Both a quality conical or flat plate burr grinder can produce delicious, uniform coffee grounds. Some connoisseurs claim that a flat burr grinder might go through more beans over time because they retain more grounds between their burrs. These trapped grounds have the potential to impact the taste of future batches if they’re left in the grinder over time.
Flat burr grinders also typically run at higher speeds than conical burr grinders, but keep in mind that this extra speed can produce more heat, which can affect the coffee’s taste. In addition, the faster speeds can produce more noise and more static which can lead to messier brewing.
The bottom line is – if you’re using a clean, well-maintained, quality conical or flat burr grinder you’ll be able to brew great coffee with either type of coffee grinder.
WHAT IS A BLADE COFFEE GRINDER?
Instead of crushing coffee beans, a blade grinder uses a propeller-like blade, much like the blades found in blenders, to chop beans. On average, blade grinders are less expensive than burr grinders but they are less likely to produce uniform grounds.
You can help improve the consistency of your grounds with a blade grinder by making a simple adjustment to your grinding technique. Simply stop between pulses and shake your grinder because whole beans tend to get pushed up on top of the blade and can fail to get ground as well as the beans below.
The KitchenAid® Blade Coffee Grinder uses one touch operation to grind beans for up to 12 cups of coffee.
BURR GRINDER VS BLADE GRINDER
Burr grinders and blade grinders both have the ability to create a fresh, delicious brew at home. Burr grinders do generally have the edge over blade grinders when it comes to delivering uniform grounds with less heat and less mess. Most importantly, the crushing and squeezing of the beans in burr grinders helps to release the coffee beans’ oils, making these oils easier to extract in the brewing process, resulting in a rich, smooth brew.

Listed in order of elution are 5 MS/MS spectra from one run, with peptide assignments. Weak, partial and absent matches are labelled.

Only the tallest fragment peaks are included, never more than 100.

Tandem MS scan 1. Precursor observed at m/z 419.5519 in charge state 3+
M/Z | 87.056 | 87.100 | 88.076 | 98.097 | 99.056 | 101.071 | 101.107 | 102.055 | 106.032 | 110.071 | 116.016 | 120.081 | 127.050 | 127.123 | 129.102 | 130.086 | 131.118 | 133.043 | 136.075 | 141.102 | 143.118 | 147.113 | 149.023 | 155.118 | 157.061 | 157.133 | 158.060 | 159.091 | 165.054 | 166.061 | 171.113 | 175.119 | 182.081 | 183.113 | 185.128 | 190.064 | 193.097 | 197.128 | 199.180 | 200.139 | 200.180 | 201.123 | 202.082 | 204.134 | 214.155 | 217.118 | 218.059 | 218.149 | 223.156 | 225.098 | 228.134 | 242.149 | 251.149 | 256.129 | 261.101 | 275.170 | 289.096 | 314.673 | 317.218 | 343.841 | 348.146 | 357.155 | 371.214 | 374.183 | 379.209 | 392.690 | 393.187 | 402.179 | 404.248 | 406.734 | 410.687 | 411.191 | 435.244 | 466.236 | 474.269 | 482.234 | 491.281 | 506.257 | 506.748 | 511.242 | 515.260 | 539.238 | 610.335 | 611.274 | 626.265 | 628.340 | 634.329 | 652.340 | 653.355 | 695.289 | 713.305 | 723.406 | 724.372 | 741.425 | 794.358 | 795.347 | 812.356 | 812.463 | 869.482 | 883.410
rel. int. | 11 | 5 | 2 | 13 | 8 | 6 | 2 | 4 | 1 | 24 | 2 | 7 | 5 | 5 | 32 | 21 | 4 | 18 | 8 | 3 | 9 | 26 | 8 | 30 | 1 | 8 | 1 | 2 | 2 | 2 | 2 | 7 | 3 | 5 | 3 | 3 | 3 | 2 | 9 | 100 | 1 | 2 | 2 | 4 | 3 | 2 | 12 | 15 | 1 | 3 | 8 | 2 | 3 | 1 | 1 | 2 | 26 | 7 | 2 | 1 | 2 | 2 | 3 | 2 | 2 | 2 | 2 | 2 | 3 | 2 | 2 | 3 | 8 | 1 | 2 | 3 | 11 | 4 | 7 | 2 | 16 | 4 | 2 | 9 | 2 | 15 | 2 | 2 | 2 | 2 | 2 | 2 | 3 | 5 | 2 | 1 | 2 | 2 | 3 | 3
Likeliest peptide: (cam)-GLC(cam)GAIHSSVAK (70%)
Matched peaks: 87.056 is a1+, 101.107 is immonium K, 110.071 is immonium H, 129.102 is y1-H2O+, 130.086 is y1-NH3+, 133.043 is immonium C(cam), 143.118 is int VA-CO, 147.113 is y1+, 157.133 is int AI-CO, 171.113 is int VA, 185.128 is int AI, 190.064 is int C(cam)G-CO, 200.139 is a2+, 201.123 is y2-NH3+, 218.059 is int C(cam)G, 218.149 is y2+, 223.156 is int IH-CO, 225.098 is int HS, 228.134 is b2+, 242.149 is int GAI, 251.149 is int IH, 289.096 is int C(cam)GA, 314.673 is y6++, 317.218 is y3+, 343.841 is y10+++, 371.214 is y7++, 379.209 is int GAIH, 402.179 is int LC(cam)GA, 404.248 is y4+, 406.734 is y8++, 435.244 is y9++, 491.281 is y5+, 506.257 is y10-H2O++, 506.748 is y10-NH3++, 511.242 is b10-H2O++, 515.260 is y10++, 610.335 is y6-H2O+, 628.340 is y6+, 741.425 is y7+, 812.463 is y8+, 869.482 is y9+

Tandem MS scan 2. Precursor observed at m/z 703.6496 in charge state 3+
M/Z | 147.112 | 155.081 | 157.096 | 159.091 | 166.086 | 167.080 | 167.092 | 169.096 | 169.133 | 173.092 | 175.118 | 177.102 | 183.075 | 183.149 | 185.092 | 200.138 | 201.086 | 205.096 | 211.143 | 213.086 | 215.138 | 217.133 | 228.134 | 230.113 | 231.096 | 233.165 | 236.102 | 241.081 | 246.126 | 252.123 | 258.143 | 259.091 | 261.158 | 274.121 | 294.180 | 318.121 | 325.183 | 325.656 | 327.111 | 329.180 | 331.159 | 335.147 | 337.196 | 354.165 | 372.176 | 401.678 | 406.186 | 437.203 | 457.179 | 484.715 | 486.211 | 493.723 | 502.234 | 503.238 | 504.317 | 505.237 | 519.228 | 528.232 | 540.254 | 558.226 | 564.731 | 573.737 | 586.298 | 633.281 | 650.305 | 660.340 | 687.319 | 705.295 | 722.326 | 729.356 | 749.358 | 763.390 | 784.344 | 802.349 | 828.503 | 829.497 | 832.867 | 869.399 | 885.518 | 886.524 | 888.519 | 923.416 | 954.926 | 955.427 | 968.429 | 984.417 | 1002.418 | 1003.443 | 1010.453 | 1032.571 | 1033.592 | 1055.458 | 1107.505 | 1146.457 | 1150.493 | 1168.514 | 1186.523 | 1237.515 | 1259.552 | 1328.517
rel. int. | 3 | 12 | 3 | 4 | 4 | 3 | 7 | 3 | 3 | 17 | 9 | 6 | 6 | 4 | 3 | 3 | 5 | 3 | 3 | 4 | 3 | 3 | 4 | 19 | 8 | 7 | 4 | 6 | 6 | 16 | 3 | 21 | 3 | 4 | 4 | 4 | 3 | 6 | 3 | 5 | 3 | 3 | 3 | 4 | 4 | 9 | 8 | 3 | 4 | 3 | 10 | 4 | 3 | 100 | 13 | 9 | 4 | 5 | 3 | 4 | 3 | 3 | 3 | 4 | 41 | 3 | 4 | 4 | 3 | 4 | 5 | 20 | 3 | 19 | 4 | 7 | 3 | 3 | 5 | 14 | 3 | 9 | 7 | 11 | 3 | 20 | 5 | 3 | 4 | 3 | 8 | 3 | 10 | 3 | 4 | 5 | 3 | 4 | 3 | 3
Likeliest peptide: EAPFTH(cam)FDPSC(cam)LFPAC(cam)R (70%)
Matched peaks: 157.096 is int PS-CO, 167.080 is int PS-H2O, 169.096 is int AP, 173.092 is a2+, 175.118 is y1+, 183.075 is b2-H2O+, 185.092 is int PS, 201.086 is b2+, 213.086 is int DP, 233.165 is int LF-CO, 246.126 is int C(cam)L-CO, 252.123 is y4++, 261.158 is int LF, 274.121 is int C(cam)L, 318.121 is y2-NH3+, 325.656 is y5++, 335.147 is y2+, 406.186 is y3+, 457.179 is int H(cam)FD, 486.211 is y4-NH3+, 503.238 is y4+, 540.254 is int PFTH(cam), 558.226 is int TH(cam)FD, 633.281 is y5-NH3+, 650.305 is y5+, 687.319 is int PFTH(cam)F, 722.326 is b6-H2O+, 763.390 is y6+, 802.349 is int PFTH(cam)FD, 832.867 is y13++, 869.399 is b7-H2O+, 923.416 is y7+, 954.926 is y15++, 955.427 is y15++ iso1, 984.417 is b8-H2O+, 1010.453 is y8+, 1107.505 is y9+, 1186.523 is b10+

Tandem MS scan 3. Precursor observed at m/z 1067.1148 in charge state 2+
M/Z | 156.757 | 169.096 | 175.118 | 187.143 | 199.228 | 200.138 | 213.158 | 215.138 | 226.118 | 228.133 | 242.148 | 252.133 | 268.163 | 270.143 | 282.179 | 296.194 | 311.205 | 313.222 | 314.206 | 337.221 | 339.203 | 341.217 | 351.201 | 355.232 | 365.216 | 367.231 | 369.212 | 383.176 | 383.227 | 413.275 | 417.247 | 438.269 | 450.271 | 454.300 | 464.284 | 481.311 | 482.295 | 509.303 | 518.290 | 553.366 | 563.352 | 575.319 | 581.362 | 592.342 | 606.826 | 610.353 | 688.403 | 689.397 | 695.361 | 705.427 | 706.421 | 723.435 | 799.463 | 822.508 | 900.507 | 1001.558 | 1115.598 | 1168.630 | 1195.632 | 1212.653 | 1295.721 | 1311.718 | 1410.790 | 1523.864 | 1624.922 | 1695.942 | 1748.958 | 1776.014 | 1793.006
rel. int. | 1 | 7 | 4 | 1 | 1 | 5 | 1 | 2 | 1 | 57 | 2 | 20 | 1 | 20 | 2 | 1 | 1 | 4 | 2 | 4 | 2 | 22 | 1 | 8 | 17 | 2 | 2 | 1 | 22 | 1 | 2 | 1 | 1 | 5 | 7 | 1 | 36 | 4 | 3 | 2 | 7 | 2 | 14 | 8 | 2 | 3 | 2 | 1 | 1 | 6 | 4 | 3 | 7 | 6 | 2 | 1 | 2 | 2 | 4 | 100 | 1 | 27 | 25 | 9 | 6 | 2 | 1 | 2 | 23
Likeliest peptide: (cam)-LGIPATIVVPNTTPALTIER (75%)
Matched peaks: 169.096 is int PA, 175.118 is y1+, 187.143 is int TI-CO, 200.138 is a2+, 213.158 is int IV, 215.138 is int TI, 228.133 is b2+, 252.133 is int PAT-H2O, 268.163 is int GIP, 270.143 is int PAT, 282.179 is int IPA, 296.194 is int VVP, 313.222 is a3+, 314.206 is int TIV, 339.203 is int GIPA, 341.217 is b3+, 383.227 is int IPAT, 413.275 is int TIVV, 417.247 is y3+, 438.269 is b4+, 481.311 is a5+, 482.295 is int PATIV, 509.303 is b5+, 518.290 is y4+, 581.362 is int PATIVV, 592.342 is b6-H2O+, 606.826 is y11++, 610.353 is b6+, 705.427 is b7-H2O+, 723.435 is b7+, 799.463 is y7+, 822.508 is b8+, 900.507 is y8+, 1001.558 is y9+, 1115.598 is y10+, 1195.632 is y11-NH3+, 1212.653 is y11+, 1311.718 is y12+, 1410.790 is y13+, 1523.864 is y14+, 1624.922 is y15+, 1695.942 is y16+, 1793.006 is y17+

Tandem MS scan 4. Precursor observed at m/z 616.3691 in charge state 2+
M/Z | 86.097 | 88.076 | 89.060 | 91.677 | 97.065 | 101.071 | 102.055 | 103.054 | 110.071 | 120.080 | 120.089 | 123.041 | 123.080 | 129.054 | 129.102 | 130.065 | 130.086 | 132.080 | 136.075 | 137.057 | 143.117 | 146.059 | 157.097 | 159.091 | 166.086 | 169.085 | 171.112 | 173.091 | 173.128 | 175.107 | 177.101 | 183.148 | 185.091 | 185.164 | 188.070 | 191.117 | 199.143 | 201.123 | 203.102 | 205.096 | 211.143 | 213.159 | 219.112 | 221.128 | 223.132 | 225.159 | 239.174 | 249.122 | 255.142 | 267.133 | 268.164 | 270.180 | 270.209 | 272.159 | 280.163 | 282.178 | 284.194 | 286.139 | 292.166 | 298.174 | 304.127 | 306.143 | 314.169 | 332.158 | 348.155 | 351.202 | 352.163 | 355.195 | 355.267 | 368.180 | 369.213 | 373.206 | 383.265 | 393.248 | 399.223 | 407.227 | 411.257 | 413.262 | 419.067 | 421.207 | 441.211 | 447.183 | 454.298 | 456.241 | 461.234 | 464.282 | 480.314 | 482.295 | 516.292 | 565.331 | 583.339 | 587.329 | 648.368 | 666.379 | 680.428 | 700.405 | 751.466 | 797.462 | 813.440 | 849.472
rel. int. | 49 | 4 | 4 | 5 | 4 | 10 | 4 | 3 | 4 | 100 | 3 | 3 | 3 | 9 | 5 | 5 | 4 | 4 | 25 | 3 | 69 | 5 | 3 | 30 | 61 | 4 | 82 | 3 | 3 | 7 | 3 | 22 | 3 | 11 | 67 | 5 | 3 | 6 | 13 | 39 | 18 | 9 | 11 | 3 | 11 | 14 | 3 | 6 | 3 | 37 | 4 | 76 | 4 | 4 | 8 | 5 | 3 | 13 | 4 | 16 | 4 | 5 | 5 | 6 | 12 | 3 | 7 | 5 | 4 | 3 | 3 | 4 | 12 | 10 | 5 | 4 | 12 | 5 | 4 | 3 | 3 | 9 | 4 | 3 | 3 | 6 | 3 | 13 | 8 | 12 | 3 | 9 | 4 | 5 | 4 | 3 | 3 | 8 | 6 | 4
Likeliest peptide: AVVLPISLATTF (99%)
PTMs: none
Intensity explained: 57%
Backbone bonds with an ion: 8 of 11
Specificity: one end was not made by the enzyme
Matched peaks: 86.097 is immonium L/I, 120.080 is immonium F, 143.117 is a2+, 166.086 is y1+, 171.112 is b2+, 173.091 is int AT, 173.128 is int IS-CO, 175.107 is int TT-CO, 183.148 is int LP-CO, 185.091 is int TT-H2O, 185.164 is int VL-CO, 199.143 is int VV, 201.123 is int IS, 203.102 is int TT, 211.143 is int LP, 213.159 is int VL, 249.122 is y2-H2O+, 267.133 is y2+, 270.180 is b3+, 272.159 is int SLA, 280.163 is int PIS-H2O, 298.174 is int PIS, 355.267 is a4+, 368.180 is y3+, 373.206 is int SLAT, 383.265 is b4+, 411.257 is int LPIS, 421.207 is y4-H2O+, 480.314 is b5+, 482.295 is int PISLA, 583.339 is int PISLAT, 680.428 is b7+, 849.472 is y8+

WHY GRIND SIZE MATTERS
Each brewing method uses a different extraction technique including the time and pressure at which grounds are exposed to water. The grind size needs to match the brewing method. For example, coarser grounds have less surface area and should be exposed to water for a longer period of time in order to extract enough flavor – this makes them best for drip or immersion methods like French press or pour over. Finer grounds have more surface area and flavor is extracted quickly from them. This makes them best for fast, high-pressure brewing as used in an espresso machine.
GRIND SIZE RECOMMENDATIONS
EXTRA COARSE GRIND: Use for KitchenAid® cold brew coffee makers